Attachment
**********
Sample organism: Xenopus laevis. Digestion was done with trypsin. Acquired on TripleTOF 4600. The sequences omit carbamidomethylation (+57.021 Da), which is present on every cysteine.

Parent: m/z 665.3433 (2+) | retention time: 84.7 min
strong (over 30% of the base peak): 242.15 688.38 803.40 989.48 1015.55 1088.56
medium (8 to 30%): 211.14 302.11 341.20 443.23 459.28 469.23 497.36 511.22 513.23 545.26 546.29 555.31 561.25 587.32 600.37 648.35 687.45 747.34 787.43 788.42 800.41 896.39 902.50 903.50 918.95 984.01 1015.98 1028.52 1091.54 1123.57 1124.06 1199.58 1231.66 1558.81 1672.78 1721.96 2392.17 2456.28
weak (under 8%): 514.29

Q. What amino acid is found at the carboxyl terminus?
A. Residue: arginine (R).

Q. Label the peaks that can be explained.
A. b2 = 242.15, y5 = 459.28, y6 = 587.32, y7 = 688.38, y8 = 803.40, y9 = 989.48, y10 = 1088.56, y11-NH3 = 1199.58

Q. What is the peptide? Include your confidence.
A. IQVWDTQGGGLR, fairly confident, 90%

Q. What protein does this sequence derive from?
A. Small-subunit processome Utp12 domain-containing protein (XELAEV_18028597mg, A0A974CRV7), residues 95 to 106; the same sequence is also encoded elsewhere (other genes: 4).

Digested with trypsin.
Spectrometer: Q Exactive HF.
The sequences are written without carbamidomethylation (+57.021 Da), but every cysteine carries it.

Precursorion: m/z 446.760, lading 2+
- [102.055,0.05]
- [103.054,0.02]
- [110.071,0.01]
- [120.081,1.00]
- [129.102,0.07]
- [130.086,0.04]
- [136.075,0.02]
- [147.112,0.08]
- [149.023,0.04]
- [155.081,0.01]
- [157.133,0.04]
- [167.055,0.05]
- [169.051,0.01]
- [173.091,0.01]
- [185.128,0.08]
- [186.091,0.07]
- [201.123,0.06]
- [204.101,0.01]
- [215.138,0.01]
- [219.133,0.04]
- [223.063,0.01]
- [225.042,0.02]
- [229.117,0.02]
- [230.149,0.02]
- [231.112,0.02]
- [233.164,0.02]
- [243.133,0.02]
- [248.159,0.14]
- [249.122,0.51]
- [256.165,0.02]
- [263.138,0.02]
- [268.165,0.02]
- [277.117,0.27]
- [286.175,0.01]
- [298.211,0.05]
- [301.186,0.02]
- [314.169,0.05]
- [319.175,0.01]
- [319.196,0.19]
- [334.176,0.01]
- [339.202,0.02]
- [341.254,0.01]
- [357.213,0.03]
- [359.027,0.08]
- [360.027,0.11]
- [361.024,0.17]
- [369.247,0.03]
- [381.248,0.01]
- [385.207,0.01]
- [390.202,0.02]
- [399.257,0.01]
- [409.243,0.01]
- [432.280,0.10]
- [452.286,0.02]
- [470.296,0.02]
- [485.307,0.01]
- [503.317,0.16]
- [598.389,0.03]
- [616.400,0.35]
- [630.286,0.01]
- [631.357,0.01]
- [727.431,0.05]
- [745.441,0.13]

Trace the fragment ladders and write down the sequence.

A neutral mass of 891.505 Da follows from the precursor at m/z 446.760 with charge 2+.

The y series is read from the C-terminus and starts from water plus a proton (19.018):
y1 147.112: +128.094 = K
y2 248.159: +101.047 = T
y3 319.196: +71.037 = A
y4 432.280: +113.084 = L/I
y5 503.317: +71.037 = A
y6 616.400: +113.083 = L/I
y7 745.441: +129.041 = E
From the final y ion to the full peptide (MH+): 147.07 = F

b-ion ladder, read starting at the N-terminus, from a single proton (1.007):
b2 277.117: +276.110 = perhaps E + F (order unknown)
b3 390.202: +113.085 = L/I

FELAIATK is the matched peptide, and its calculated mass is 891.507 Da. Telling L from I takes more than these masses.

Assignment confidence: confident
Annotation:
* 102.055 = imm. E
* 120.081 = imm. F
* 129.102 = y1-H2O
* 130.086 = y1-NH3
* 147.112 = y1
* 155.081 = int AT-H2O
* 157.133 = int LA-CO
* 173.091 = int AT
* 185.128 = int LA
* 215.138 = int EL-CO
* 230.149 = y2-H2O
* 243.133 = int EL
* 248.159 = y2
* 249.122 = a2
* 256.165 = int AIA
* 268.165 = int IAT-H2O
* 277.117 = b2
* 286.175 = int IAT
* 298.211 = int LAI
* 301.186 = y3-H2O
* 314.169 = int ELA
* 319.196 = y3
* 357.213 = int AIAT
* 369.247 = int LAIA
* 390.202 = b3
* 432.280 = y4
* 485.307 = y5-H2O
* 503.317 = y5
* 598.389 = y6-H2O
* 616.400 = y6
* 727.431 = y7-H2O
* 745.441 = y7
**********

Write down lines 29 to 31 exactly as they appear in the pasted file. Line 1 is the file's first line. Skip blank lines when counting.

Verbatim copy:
- [167.055,0.05]
- [169.051,0.01]
- [173.091,0.01]